Compare and contrast: “Grey Gardens” at the Ahmanson Theatre (Downtown L.A. Music Center) and “A Raisin in the Sun,” at Ruskin Group Theatre. One with sizeable budgets, big stars and a big commercial stage, the other a small house (50-plus seats), a tricky L-shaped stage, a limited budget and skilled actors who aren’t necessarily stars.

Which has a better chance of succeeding? In my book, you can skip the trip to DTLA and stay in your own backyard for a superior theater experience at The Ruskin.

“Grey Gardens” boasts two big stage names, Betty Buckley and Rachel York. And if you know the story, saw the original Maysles Brothers documentary or the HBO film version with Jessica Lange and Drew Barrymore, you might ask yourself, as I did, why would you even want to turn this into a musical?

Based on a true story, Edie Bouvier Beale was an aunt of former First Lady Jacqueline Bouvier Kennedy Onassis. She became a recluse and eccentric. Jacqueline and her sister Lee Radziwell had approached the Maysles to make a documentary about the Bouviers, but they found little of interest. But once the filmmakers discovered the black sheep of the family — in the form of Big Edie and daughter Little Edie — living in a decaying former mansion in East Hampton, their focus changed and they made their famous film.

The two former socialites’ decline began after Big Edie’s husband left her. Steeped in high society with some renowned suitors (rumored to be Joseph Kennedy Sr. and J. Paul Getty, among others), Little Edie danced, sang and tried her hand at modeling, was known as “Body Beautiful Beale,” and moved to New York.

But she lost her chance at a big break in show business when her mother called her home to care for her, fearing she’d be left in isolation. The rest of the story is about their mutual dependence and disagreements, the raccoons, the fleas and crazy numbers of feral cats camping in their crumbling house, declared a health hazard by Long Island authorities and enraging their wealthy neighbors with their blighted home.

It was a very long night at the Ahmanson, and the pacing of the play didn’t help. The set up and execution in the first act are sluggish, and in the second act, just when you think the energy’s finally going to pick up, it falls flat again.

On the other hand, even clocking in at around 2 1/2 hours Ruskin’s “A Raisin in the Sun” proves its timelessness with stellar performances from actors who are entirely believable in this realistic play from 1959.

The Younger family, headed by Lina (Mama) Younger (Starletta DuPois; I interviewed her here two weeks ago) is awaiting receipt of a life insurance claim check following her husband’s death. This one-bedroom apartment is where Mama, daughter Beneatha, son Walter Lee, his wife Ruth, and their son Travis all live in cramped, squalid conditions in Chicago.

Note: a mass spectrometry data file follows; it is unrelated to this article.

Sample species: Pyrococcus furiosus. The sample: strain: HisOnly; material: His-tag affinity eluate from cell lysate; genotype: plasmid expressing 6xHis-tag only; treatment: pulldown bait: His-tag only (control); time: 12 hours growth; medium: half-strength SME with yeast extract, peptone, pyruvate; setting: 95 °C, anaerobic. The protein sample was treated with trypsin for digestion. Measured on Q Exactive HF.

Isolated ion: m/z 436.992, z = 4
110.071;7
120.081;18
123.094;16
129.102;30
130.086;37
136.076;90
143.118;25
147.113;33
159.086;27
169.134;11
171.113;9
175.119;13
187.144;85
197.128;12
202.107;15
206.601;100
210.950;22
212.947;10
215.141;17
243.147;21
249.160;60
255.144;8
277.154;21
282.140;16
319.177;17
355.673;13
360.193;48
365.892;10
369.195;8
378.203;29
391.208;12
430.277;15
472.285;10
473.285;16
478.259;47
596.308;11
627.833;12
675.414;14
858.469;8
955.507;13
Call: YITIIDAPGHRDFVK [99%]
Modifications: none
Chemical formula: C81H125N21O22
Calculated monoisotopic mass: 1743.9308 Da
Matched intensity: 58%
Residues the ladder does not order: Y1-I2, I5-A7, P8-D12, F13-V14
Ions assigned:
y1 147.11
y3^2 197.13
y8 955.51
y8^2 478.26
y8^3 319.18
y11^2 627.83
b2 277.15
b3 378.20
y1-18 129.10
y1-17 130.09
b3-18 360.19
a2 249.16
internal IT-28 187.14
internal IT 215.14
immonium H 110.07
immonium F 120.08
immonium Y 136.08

Mama is set on buying a house with the money. Walter Lee wants to open a liquor store with his buddies, Beneatha, studying to be a doctor, is being courted by a rich, cultured man and a Nigerian student.

The themes explored here are still relevant. Beneatha wants to know about her African heritage, Walter Lee feels that as a black man, no one listens to what he wants and he’s marinating in frustration and rage, Mama wants to keep the family together and to give pregnant Ruth’s second child space to grow up in. They all dream of a better future.

When Mama realizes how badly Walter Lee wants to make something of himself, she gives in and hands over a large portion of the claim money. But he’s the victim of a scam. The money he was supposed to use as a down payment on the business and for Beneatha’s education are stolen by a con man.

Mama has put her share of the money down on a house in a white neighborhood, where they are not wanted. A representative of the neighborhood committee tries to persuade them not to move in by making an offer to buy the house back.

Walter Lee, a limousine driver fed up with being subservient to the rich white man he works for, redeems himself, proudly refusing to kowtow to the committee, surprising and pleasing his family.

In real life, playwright Lorraine Hansberry’s family moved into a white neighborhood and suffered the consequences of trying to integrate. Ordered to move by a lower court, they refused, and the case known as Hansberry v. Lee made it to the Supreme Court, which ruled that restrictive covenants were illegal.

A Civil Rights activist and avid supporter of the NAACP, Hansberry died too young. But her mark as the first African American woman to have a play produced on Broadway, and the success of the play for these past 60 years stand as a testament to her foresight.

This production does her proud. Direction by Tony Award nominee Lita Gaithers Owens is impeccable. Walter Lee played by Redaric Williams, Beneatha by Charlotte Williams, Ruth by Angelle Brooks, Travis by Jaden Martin and the supporting cast all do a terrific job on this classic play in this tiny space that makes a cramped home feel even more realistic.

Don’t let this production pass you by. It’s award-worthy and runs through Sept. 17, Fridays and Saturdays at 8 p.m. and Sundays at 2 p.m.

Visit www.ruskingrouptheatre.com for affordable tickets. The Ruskin Group Theatre is located at 3000 Airport Ave., across from Barker Hangar.

Sarah A. Spitz spent her career as a producer at public radio station KCRW-Santa Monica and produced freelance arts reports for NPR. She has also written features and reviews for various print and online publications. Contact her at culturewatch@www.smdp.com.